My attempt at making DV look like film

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mainman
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Joined: Nov 7 2000

I been playing around lately with making my dv footage look more like film, like the look of a film on DVD. I used the DVD of the matrix as a reference.

After reading posts on this forum, I understand that the biggest and most important challenge of creating that film look is at the shooting stage. The main aspect seems to be the lighting of the scene. Then the camera's depth of field needs to be taken into account, as video seems to have a wider DOF then film. So i researched and found that by zooming the camera in a little (not at the widest setting, maybe x2 or x3) this would make a shallower DOF. Also found that opening the apature and changing the shutter speed also helps to reduce DOF.

Also, shoot with a shutter speed of 1/50. This will create the motion blur that film has (well, similar)

The rest of my research was in post production. The first thing was to deinterlace the video into progressive scan footage to create that dreamy film motion. There were a few ways i did this. My first attemps were poor as the deinterlacing was actually just getting rid of 1 of the fields in the image, but this reduced the resolution. I then used the free video processing tool VirtualDub with some free filters, one of which that deinterlaces only motion areas of the footage, therefore is much better quality.

I notice that people always say to add noise or film grain to the footage, but when i watch my films like the matrix on dvd on my tv, there is no such grain that i can see, the image is grainless in my opinion. But i noticed that my dv footage shows some video niose in the image, so i wanted to get rid of this in post. After researching, it came down to the need of a temporal noise reduction filter. This worked a treat for getting ride of that noise and getting a clean picture, but does need tweaking of the settings as you will get ghosting atifacts.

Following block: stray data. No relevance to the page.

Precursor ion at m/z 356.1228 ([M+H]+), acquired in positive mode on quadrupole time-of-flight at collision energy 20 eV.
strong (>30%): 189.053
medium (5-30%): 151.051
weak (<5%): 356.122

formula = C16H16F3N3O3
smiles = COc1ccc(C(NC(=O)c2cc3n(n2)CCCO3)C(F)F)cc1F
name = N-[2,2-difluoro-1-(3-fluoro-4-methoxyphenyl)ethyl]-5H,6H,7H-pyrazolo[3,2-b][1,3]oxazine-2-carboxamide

I also changed the gamma of the video to bring the images more in line with film.

Then i changed the colours, since i was using the matrix as a reference, with its green tones, i tried to match this. The overall look was nice, but i wanted to do this all in premiere and not use virtualdub. So i managed to find some plugins for premiere that would allow me to do the same, but actually at higher quility. Firstly i used Reelsmart Deinterlacer for, guess what, deinterlacing the footage, and also used Vixen for both temporal noise reduction and gamma/colour correcting.

I then thought to myself that the images were too sharp and 'electronic' like. So i added a slight gaussian blur in premiere to the footage at a setting of between 0.4 and 0.6. This softened the iamges up and made then look a little more 'organic'.

Finally, i added black widescreen bars to really finish the effect.

I hope this information helps someone out, as i am personally pleased with the result.

Please email me or simply post here if you have any questions about the above.

here is a before and after comparison

Mainman.

[This message has been edited by mainman (edited 23 June 2003).]

[This message has been edited by mainman (edited 23 June 2003).]

Alan McKeown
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Joined: May 9 2001

Mainman,

Quote:
“Then the camera's depth of field needs to be taken into account, as video seems to have a wider DOF then film. So i researched and found that by zooming the camera in a little (not at the widest setting, maybe x2 or x3) this would make a shallower DOF”.